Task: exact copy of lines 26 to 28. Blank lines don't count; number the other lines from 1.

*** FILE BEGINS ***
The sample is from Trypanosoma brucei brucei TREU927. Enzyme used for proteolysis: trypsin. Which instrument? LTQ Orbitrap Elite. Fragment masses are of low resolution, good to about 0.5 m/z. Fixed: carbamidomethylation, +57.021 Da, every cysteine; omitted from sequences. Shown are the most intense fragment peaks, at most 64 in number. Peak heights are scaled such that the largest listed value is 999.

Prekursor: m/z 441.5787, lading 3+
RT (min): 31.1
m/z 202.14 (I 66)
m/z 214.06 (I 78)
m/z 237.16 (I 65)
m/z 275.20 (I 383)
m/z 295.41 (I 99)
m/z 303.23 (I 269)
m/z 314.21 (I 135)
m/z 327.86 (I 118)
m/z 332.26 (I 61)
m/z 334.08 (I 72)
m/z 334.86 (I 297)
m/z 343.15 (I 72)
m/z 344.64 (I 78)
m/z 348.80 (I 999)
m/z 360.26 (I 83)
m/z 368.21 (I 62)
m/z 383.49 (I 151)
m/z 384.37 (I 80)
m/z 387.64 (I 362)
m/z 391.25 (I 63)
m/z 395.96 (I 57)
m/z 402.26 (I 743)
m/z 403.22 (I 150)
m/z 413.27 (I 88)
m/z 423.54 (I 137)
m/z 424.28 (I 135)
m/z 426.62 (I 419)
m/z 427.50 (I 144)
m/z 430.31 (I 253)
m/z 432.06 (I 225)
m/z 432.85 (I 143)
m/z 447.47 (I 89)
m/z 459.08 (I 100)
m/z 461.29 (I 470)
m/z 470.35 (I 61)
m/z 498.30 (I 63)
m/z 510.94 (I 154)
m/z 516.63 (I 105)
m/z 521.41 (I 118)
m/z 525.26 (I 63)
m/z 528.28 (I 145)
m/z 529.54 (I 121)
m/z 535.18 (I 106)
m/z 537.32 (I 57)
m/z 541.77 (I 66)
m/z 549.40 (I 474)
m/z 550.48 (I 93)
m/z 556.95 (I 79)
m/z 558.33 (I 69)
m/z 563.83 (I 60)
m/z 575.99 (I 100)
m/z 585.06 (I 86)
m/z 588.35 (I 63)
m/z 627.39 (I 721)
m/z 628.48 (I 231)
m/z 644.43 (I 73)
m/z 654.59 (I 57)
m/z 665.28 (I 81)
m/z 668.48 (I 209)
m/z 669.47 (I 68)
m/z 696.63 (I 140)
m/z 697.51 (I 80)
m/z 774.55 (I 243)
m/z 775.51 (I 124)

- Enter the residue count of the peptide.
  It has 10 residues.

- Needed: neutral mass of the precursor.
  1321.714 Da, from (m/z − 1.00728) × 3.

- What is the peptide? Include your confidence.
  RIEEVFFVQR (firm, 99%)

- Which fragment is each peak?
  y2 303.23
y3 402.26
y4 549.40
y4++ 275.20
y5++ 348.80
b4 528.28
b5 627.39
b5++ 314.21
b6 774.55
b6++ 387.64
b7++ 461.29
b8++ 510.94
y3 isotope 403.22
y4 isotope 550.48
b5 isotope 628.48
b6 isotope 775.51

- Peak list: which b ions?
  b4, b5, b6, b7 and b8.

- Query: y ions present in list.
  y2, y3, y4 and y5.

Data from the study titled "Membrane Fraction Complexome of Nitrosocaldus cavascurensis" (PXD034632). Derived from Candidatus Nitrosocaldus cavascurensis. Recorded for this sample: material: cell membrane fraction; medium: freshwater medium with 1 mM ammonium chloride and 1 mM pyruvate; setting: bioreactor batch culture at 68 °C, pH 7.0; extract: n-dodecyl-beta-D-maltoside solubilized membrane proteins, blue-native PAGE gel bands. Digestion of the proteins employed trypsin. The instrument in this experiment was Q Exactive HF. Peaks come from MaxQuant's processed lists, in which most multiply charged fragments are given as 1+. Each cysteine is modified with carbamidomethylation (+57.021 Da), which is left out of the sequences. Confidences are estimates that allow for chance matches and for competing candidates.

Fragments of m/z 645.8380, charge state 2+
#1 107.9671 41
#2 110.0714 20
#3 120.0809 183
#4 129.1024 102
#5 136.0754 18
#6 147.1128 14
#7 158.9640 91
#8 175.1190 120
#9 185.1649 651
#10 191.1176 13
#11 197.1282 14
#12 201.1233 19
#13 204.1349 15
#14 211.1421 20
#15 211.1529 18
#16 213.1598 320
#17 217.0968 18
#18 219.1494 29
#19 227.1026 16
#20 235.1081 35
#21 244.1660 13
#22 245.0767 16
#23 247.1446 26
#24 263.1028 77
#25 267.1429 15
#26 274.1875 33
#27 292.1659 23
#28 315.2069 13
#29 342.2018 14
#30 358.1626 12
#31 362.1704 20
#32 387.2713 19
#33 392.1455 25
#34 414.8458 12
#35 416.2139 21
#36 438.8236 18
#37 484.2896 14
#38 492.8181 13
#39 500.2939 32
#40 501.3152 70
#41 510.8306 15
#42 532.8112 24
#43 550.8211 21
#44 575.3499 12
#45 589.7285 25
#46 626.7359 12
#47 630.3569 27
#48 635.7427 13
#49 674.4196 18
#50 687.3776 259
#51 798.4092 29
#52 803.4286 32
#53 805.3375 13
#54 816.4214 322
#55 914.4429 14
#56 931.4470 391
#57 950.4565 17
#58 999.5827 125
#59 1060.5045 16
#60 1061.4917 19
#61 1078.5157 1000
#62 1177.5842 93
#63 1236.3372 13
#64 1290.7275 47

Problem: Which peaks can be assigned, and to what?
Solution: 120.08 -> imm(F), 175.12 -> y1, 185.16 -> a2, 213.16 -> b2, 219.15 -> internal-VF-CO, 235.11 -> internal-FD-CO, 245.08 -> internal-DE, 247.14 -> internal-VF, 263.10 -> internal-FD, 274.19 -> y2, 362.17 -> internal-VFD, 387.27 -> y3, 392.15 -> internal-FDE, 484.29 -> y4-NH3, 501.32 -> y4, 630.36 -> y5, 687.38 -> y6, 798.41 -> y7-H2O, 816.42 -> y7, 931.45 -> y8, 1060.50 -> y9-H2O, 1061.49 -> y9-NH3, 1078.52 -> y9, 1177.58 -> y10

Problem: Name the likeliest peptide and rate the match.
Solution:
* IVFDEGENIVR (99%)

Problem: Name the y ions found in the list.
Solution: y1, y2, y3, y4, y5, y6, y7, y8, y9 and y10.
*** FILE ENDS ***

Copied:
m/z 403.22 (I 150)
m/z 413.27 (I 88)
m/z 423.54 (I 137)